Arsenal For Democracy estimates and maps the perimeter dimensions of Turkey’s potential occupation zone / U.S. no-fly zone in northern Syria. (The detail map is near the middle, after the evidence used to prepare it. A regional map showing the area in context is attached at the end.)
As I’ve explored previously, for the past month, the Turkish military and the Turkish government have been disagreeing quasi-publicly as to whether to invade and occupy northern Syria to establish a “humanitarian zone” (supposedly for refugees).
The military brass is trying to delay at least until a new government is formed and the newly-elected parliament can take a vote on it, while the ruling AK Party is pushing for an intervention sooner. It seems to have been an AK Party aspiration, off and on, since at least September 2014, whereas the military isn’t entirely sure it’s a good idea in a general.
On February 22, 2015, Turkey’s military staged a lightning incursion in and out Syria, moving more than 600 troops and 100 tanks along the Euphrates River for some 22 miles (35 km) and then returning to the Turkish border a few hours later. The objective then was ostensibly to secure and re-locate a historic tomb of national significance (which was being guarded by Turkish Special Forces in a vulnerable position). But it may have also served to test Turkey’s ability to invade that far into Syria’s warzones without major resistance, although it was on the other side of the river, south of Kobani.
Of course, a speedy raid and departure would be quite different from a full-scale intervention to hold territory indefinitely. So how big of an area are we actually talking about for this possible massive military operation?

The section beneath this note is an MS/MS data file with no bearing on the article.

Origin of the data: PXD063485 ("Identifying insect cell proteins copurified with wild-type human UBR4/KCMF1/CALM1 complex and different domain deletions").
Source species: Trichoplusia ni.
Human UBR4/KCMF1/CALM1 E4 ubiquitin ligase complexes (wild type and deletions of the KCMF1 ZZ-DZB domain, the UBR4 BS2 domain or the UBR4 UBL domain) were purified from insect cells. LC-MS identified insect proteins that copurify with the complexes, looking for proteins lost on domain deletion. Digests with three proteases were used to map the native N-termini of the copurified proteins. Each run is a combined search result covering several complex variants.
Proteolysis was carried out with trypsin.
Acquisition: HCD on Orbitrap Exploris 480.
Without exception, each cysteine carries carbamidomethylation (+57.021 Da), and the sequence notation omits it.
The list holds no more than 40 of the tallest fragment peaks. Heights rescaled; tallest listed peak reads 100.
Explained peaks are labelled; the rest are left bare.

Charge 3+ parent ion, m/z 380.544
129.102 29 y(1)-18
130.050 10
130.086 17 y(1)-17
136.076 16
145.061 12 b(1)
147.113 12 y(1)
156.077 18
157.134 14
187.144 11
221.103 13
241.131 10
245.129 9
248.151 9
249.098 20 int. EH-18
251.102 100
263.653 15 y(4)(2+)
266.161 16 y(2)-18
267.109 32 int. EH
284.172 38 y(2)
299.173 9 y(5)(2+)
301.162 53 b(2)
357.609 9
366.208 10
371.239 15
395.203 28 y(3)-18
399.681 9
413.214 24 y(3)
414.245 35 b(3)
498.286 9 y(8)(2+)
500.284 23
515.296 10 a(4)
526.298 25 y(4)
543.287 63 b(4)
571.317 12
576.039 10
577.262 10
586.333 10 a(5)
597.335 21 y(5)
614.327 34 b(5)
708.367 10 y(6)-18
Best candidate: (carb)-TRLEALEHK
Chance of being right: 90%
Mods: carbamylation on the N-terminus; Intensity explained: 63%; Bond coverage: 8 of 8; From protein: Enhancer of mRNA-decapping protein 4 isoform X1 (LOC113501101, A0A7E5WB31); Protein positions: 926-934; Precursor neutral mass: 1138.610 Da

Soner Cagaptay, the director of the Turkish Research Program at The Washington Institute, indicated in The Globalist in early July (based on “media reports”) that the zone would be as follows:
Specifically, Turkish forces may be aiming to seize a [88-km] 55-mile-long stretch of territory from Azaz in the west to Jarabulus in the east, thus establishing a [32-km] 20-mile-deep cordon sanitaire against the violence next door and creating a staging ground for pro-Turkey Syrian rebels.
Following meetings between U.S. and Turkish government officials this week, Turkey’s Hurriyet Daily News reported the latest rumors, which were far more expansive:
A recent joint action consensus between Turkey and the United States, which includes the use of the İncirlik Airbase in southern Turkey in fight against the Islamic State of Iraq and the Levant (ISIL) jihadists, also covers a partial no-fly zone over the Turkey-Syria border, according to sources.
The 90-kilometer line between Syria’s Mare [Marea] and Cerablus [Jarabulus] will be 40 to 50 kilometers deep, sources told daily Hürriyet, while elaborating on the consensus outlined by Deputy Prime Minister Bülent Arınç, following a cabinet meeting on July 22.
However, sources avoided saying whether such a zone would be broadened in the future.
In addition to that representing a larger area, this news also suggests Turkey’s longstanding demand of getting U.S. air support and a no-fly zone for such an operation may have been met.
If it comes to pass with those enlarged specifications, as depicted in the map below, the U.S.-patrolled no-fly zone and Turkish-occupied “humanitarian zone” on the ground in Syria is going to run to the edge of the city of Aleppo at minimum — and could theoretically even include the entire city (not depicted). That variance represents the aforementioned range of a 40-50 km depth from the border, which falls either on the north side of the city (leaving it out) or the south side (including it).